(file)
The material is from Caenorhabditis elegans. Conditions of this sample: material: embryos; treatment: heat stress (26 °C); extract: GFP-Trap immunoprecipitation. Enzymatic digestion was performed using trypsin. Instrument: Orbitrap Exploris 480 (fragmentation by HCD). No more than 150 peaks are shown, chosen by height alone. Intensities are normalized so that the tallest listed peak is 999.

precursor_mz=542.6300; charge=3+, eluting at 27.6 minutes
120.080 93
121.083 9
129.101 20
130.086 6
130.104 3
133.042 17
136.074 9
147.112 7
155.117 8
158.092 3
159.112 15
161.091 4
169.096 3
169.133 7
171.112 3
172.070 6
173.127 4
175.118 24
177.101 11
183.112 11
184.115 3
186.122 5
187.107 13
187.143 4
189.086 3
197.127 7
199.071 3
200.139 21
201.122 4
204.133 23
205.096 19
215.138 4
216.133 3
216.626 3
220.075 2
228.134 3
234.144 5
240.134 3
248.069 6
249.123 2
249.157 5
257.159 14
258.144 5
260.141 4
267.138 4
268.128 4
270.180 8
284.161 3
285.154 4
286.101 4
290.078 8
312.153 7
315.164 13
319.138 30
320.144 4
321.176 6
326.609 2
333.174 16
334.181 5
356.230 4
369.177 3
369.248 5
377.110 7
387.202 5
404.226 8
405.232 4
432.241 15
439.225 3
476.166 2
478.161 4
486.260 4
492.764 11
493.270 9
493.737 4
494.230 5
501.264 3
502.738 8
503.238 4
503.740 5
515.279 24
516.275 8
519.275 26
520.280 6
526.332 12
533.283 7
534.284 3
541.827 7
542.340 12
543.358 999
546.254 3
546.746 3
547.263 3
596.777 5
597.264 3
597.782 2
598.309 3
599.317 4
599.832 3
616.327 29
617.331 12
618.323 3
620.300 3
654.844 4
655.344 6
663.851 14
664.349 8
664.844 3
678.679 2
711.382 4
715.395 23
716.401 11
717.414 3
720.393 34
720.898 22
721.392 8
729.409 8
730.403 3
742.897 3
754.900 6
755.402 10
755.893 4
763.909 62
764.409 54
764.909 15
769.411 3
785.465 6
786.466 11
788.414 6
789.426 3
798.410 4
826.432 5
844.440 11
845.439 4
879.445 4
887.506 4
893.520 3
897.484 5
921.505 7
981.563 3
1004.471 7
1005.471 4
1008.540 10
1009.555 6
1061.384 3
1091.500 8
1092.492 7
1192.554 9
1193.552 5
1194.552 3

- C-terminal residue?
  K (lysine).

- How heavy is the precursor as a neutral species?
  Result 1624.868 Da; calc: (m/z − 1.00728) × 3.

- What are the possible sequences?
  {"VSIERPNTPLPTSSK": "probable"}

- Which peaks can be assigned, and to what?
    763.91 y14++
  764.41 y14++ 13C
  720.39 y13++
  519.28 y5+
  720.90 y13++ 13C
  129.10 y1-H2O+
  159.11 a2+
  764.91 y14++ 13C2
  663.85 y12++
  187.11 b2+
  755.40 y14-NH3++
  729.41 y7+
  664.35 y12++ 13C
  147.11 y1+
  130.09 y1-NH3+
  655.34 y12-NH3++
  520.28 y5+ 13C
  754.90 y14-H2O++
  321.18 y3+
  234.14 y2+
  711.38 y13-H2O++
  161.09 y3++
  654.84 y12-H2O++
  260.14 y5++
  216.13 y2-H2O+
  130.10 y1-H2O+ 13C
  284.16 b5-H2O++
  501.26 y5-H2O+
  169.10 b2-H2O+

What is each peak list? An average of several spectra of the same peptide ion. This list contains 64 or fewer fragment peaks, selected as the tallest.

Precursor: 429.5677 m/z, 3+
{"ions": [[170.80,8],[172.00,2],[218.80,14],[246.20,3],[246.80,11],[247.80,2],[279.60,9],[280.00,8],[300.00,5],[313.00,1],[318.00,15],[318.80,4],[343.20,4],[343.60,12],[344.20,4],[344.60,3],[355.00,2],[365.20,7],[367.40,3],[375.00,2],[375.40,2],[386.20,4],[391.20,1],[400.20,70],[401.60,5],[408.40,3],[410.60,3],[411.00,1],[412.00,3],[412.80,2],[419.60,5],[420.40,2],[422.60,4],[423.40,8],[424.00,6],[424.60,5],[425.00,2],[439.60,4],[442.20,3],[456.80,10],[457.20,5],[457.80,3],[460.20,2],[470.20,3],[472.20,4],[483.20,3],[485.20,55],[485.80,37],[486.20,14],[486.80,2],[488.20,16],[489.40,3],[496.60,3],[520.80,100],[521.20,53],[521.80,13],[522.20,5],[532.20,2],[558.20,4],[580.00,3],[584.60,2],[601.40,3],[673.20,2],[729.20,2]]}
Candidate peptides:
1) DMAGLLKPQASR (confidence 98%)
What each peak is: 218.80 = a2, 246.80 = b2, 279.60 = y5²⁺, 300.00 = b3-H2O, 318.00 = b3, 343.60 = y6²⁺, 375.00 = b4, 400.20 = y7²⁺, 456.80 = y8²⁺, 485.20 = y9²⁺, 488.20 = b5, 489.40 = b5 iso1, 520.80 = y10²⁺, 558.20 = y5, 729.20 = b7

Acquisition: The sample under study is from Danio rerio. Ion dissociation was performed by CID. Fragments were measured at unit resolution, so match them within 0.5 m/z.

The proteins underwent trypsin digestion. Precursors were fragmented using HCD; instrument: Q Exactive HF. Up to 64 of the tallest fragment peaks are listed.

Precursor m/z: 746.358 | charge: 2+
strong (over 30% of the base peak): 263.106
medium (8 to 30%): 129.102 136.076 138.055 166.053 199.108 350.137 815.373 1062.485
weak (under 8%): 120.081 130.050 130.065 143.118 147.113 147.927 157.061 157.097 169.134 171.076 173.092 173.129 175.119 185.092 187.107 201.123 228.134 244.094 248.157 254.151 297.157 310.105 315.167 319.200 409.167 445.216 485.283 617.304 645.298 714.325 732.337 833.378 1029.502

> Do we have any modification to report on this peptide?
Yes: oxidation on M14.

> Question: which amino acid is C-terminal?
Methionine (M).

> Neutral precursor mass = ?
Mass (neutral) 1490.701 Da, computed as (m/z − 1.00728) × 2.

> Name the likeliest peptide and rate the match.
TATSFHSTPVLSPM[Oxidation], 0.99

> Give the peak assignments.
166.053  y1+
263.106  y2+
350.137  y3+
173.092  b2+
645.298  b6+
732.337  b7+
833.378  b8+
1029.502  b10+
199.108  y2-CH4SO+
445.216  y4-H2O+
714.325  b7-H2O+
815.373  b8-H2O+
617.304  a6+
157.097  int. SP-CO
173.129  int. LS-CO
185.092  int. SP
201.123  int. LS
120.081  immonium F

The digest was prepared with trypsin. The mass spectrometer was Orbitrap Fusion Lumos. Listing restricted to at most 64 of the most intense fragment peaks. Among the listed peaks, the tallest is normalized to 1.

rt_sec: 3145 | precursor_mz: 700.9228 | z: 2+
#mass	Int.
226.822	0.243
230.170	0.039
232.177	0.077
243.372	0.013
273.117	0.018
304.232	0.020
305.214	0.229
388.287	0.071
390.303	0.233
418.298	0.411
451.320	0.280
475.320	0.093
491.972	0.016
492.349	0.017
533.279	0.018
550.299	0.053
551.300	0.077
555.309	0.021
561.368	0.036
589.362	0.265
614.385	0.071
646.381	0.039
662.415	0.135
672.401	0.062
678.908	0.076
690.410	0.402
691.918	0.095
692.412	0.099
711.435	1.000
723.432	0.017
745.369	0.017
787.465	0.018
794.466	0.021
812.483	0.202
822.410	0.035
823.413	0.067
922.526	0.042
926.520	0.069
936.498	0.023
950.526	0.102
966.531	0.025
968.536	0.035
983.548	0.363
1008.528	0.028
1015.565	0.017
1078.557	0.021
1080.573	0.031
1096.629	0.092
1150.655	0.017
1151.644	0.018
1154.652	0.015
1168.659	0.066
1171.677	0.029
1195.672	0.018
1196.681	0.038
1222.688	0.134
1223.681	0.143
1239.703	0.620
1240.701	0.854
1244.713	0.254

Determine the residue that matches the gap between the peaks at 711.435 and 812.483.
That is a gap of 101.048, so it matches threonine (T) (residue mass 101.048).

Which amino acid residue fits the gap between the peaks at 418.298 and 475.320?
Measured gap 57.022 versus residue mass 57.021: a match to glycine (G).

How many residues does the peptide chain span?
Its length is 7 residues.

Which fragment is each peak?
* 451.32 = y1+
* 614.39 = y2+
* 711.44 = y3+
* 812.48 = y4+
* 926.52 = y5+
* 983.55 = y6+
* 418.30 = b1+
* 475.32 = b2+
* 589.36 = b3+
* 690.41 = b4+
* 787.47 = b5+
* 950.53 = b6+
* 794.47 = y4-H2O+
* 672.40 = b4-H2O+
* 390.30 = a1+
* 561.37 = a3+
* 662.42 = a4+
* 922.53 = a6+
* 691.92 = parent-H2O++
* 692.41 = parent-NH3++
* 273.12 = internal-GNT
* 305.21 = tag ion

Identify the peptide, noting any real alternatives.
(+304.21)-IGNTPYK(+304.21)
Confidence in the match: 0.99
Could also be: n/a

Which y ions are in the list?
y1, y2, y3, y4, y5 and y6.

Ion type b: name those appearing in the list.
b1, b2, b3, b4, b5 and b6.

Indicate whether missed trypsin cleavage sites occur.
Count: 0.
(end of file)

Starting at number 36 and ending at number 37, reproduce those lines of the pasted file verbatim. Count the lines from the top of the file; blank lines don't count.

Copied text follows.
216.626 3
220.075 2